Steve Threlfall featured in Canada’s The Hill Times
04 January 2022
U-Battery's General Manager, Steve Threlfall, has contributed an opinion piece to Canada's The Hill Times, entitled: "Advanced nuclear crucial to Canada’s clean energy transition and our global fight against climate change". Read the full article below.
Last month, world leaders from close to 200 countries gathered in Glasgow, Scotland, for the 2021 United Nations Climate Change Conference, also known as COP26. For many years, the annual summit has served as an opportunity for countries to share what they have proactively been doing to achieve long-term climate goals, as well as announce potential new commitments or call on each other to up the ante. This year was no different.
One of the more notable developments was the UN’s request for all nations to return to COP27 next year with concrete plans to reduce greenhouse gas (GHG) emissions by 2030. Prior to this, countries had been given until 2025 to present their 2030 GHG emissions plans.
As well, the official climate agreement that all participating countries reached referenced the role that fossil fuels have played in the ongoing climate crisis. This is the first time in COP’s history that the burning of fossil fuels has been acknowledged as a core issue. A major success story coming out of COP26 was the evident worldwide support for nuclear energy.
“This COP is perhaps the first where nuclear energy has a chair at the table, where it has been considered and has been able to exchange without the ideological burden that existed before” said Rafael Mariano Grossi, head of the International Atomic Energy Agency (IAEA), last month.
During the conference, the United States committed to US$25-million in support of expanding access to clean nuclear energy. The funding was called a “Nuclear Futures Package,” which hopes to support advanced nuclear power generation, and inherently safe nuclear technologies such as advanced small modular reactors (SMRs).
Prime Minister Justin Trudeau also made several commitments on Canada’s behalf including halting all public financing of fossil fuel projects, donating $1-billion to help developing countries reduce their use of coal, and imposing a cap on oil and gas sector emissions – just to name a few.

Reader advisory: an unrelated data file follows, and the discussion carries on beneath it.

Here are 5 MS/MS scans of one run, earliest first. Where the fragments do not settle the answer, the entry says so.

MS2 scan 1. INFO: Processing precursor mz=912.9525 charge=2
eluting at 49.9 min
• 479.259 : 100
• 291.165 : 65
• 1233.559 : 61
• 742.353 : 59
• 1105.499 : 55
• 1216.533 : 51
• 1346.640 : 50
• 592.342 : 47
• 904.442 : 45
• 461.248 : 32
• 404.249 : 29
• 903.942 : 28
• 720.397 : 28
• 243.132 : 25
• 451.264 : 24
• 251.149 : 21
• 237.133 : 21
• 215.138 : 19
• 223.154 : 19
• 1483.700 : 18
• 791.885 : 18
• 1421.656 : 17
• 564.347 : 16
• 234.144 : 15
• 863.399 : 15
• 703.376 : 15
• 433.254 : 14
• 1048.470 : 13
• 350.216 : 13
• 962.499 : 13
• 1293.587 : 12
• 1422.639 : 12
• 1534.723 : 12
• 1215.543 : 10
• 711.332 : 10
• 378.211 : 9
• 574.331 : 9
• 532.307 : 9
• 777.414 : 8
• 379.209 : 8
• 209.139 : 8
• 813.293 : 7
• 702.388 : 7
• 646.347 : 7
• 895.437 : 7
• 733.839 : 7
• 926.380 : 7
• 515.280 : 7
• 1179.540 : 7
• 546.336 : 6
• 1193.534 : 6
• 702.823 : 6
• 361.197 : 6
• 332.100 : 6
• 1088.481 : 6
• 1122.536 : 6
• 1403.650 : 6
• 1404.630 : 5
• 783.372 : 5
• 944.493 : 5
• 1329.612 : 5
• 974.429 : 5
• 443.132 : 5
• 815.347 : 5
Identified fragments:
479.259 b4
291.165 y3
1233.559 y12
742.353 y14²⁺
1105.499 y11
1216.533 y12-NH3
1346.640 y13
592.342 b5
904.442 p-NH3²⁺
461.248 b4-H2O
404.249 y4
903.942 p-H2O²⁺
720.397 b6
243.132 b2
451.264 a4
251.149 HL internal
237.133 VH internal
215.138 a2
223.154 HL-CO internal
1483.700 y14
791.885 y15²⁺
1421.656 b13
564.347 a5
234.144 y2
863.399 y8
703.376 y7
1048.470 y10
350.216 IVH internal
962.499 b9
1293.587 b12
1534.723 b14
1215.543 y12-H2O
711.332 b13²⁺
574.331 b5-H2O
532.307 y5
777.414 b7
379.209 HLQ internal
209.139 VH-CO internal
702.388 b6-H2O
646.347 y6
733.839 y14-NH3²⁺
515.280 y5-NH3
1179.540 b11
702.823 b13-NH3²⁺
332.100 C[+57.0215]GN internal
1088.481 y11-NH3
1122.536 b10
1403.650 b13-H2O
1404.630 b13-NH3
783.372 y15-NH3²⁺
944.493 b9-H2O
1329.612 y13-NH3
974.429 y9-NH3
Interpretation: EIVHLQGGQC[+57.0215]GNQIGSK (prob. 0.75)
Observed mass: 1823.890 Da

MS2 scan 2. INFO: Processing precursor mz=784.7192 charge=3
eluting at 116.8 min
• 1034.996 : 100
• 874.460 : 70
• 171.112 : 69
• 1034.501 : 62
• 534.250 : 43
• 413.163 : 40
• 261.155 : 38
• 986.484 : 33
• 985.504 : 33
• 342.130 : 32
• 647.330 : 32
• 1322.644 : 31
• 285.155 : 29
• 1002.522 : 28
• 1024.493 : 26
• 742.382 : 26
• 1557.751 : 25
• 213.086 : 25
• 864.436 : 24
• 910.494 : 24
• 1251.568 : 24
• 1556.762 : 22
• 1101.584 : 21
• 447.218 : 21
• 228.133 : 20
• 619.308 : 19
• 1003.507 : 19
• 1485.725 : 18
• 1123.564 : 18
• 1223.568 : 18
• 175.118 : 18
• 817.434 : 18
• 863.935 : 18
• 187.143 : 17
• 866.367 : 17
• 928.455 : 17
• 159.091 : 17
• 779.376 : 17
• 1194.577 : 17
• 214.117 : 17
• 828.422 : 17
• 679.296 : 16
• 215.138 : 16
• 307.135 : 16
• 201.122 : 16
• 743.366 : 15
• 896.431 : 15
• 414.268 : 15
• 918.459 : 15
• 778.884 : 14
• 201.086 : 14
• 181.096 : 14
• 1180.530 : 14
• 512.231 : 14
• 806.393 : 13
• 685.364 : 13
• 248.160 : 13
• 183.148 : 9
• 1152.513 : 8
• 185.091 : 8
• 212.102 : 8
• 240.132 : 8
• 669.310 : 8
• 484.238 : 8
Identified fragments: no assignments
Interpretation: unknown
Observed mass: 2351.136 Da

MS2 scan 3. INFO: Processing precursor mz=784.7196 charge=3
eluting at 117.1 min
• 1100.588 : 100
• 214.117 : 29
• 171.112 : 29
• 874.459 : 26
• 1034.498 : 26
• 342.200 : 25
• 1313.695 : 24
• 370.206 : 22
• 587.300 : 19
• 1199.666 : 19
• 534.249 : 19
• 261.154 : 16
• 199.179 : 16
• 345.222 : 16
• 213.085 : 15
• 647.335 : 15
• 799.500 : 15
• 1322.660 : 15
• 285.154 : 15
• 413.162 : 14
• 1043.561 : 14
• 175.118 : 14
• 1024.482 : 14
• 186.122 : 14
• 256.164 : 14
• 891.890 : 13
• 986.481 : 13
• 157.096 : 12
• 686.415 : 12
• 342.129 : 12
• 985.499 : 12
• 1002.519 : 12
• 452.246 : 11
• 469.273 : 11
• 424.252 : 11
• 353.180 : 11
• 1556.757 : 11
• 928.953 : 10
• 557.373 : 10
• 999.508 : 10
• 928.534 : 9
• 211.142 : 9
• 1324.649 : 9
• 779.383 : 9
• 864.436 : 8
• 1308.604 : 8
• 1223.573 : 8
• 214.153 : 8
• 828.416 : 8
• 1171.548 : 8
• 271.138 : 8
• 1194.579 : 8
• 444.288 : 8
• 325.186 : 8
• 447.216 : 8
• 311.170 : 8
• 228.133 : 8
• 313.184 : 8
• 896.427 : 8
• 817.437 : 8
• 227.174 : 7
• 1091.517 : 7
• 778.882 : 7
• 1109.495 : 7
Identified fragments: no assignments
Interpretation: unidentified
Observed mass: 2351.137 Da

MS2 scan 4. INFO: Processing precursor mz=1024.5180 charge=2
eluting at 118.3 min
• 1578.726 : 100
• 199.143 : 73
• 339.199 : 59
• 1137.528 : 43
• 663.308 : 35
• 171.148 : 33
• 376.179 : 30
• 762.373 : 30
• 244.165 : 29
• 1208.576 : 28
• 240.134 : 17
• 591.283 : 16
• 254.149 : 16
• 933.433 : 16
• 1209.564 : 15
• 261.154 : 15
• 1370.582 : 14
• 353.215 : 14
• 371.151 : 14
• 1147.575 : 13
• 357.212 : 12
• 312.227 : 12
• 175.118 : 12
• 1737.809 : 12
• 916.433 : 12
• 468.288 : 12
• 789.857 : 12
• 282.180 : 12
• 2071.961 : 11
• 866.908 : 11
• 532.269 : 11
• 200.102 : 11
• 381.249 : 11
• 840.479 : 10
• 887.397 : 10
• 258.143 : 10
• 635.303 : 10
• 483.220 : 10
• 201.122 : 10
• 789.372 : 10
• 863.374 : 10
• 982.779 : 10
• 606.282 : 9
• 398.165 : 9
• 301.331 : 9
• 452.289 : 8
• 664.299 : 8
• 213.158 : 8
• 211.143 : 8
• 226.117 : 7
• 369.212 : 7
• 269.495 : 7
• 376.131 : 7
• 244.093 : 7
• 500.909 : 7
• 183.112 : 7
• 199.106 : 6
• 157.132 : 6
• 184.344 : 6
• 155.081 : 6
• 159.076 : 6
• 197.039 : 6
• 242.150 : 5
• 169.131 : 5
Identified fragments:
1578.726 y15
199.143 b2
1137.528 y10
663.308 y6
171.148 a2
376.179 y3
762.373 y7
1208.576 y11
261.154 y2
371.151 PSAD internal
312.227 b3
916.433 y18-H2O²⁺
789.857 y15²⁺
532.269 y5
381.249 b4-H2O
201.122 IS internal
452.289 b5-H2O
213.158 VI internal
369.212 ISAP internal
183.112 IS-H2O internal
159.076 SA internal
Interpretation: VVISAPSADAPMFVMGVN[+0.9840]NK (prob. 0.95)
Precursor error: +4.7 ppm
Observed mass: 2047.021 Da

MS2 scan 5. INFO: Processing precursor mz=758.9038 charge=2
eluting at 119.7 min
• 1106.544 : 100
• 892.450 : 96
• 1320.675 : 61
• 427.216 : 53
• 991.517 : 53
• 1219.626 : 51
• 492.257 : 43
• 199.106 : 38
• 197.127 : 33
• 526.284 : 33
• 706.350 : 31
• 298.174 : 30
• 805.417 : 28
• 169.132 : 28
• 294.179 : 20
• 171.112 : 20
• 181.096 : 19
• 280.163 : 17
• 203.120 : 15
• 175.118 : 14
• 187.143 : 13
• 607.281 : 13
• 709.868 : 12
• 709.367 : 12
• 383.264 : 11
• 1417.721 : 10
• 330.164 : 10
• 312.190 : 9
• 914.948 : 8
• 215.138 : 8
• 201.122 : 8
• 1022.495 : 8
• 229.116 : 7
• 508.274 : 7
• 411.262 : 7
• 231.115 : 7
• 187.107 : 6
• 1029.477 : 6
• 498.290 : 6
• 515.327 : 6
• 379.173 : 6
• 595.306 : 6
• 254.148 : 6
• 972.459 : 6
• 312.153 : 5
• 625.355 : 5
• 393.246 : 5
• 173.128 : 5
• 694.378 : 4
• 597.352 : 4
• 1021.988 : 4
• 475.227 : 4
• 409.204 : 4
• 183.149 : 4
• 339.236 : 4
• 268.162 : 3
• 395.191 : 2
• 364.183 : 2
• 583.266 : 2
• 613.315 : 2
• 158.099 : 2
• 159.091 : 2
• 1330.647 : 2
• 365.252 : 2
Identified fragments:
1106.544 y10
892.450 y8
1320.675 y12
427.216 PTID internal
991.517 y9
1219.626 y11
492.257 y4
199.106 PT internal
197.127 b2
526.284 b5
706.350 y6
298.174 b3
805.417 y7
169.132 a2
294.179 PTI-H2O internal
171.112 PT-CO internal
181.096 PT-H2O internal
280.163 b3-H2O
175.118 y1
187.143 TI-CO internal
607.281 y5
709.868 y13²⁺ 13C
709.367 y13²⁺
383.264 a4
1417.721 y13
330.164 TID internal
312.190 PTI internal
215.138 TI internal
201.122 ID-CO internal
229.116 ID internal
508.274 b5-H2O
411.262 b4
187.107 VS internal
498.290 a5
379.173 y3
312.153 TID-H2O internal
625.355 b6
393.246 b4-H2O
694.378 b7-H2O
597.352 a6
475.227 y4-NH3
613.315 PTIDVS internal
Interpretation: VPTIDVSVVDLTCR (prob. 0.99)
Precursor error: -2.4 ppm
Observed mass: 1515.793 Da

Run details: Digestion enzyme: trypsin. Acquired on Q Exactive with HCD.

When asked about Canada’s journey towards decreasing reliance on fossil fuel, Trudeau said: “I think we’re going to need every different alternative pursued and explored fully as we try to get off fossil fuels, and that means investing more in wind, investing more in solar, and yes, exploring nuclear.”
There is little doubt that momentum has continued to build when it comes to advanced nuclear and the potential for SMRs to have an integral role in our global fight against climate change, and in many respects, Canada has been leading the charge.
Canada’s former Natural Resources Minister, Seamus O’Regan has long been a strong advocate for SMRs, having led the development of Canada’s SMR Roadmap in 2018 and more recently the SMR Action Plan in December 2020. O’Regan has publicly stated that there is no net zero without nuclear, an idea that seemed to have made its home at COP26.
Saskatchewan Environment Minister Warren Kaeding is already using his platform to emphasise the importance of SMRs after COP26, and even met with his counterparts from Ontario and New Brunswick following the conference to discuss their plans to roll out SMRs in the coming years.
The current memorandum of understanding on SMRs between Saskatchewan, Ontario, New Brunswick, and Alberta is a clear indication that provincial governments are willing to play their part in developing a sustainable market that can support widespread deployment.
The ball is now in the court of Canada’s newly appointed Natural Resource Minister, Jonathan Wilkinson, to advocate for the role nuclear can and will play in Canada’s clean energy transition. It is up to Wilkinson, who previously held the environment portfolio, to keep the momentum going and bring forward the logical next step to Canada’s SMR Action Plan – an enabling financial commitment for SMR developers to demonstrate their technologies in the real world.
In the United Kingdom, we’ve already seen this momentum result in significant government funding including £44-million as part of the Advanced Modular Reactor (AMR) Feasibility and Development Project, £170-million toward the delivery of an AMR Demonstrator, and another£120-million of new fund for enabling support for SMR/AMR developers. A similar government commitment in the Canadian market will be crucial to the long-term viability from an investment perspective.
The current Liberal government, following their recent re-election, is expected to continue moving forward with its commitments to nuclear energy, and added pressure to advance SMRs from official opposition should build on this momentum. Canada has the opportunity to lead on the world stage and by leveraging its extensive nuclear expertise and globally renowned talent pool, SMRs can go from paper to practice in line with its 2030 climate goals.
U-Battery is an advanced/small modular reactor, capable of providing a low-carbon, cost-effective, locally embedded and reliable source of power and heat for energy intensive industry and remote locations. It is being developed by Urenco in collaboration with a number of supporting organisations and has received funding from the UK Department of Business, Energy and Industrial Strategy's Energy Innovation Portfolio.